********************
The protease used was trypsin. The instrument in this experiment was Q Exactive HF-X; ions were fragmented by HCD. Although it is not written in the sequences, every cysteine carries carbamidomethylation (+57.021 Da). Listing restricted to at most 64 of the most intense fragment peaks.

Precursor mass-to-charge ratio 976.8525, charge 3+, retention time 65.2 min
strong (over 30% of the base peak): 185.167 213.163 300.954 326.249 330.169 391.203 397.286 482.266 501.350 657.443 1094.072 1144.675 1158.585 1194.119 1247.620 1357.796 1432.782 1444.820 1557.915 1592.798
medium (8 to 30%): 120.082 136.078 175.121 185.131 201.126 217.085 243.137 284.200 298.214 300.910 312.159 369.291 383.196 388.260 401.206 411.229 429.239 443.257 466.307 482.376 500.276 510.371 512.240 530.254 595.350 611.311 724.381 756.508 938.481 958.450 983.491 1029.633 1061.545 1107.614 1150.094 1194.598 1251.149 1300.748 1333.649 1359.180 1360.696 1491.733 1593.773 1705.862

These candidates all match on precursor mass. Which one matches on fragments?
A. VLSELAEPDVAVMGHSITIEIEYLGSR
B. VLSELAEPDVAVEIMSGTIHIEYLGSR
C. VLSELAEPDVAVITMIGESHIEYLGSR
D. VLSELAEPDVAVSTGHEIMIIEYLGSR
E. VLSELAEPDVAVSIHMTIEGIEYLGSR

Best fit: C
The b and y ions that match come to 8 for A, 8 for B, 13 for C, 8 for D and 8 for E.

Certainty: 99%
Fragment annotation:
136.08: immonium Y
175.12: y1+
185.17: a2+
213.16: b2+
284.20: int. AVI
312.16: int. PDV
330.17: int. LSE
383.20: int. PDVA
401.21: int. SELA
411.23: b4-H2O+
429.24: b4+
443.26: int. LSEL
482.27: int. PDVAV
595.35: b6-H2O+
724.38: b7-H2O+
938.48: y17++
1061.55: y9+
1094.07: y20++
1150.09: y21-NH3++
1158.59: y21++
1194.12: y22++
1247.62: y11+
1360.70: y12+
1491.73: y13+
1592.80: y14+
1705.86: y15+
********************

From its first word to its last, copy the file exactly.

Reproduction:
The protease used was trypsin. The instrument in this experiment was Q Exactive HF-X; ions were fragmented by HCD. Although it is not written in the sequences, every cysteine carries carbamidomethylation (+57.021 Da). Listing restricted to at most 64 of the most intense fragment peaks.

Precursor mass-to-charge ratio 976.8525, charge 3+, retention time 65.2 min
strong (over 30% of the base peak): 185.167 213.163 300.954 326.249 330.169 391.203 397.286 482.266 501.350 657.443 1094.072 1144.675 1158.585 1194.119 1247.620 1357.796 1432.782 1444.820 1557.915 1592.798
medium (8 to 30%): 120.082 136.078 175.121 185.131 201.126 217.085 243.137 284.200 298.214 300.910 312.159 369.291 383.196 388.260 401.206 411.229 429.239 443.257 466.307 482.376 500.276 510.371 512.240 530.254 595.350 611.311 724.381 756.508 938.481 958.450 983.491 1029.633 1061.545 1107.614 1150.094 1194.598 1251.149 1300.748 1333.649 1359.180 1360.696 1491.733 1593.773 1705.862

These candidates all match on precursor mass. Which one matches on fragments?
A. VLSELAEPDVAVMGHSITIEIEYLGSR
B. VLSELAEPDVAVEIMSGTIHIEYLGSR
C. VLSELAEPDVAVITMIGESHIEYLGSR
D. VLSELAEPDVAVSTGHEIMIIEYLGSR
E. VLSELAEPDVAVSIHMTIEGIEYLGSR

Best fit: C
The b and y ions that match come to 8 for A, 8 for B, 13 for C, 8 for D and 8 for E.

Certainty: 99%
Fragment annotation:
136.08: immonium Y
175.12: y1+
185.17: a2+
213.16: b2+
284.20: int. AVI
312.16: int. PDV
330.17: int. LSE
383.20: int. PDVA
401.21: int. SELA
411.23: b4-H2O+
429.24: b4+
443.26: int. LSEL
482.27: int. PDVAV
595.35: b6-H2O+
724.38: b7-H2O+
938.48: y17++
1061.55: y9+
1094.07: y20++
1150.09: y21-NH3++
1158.59: y21++
1194.12: y22++
1247.62: y11+
1360.70: y12+
1491.73: y13+
1592.80: y14+
1705.86: y15+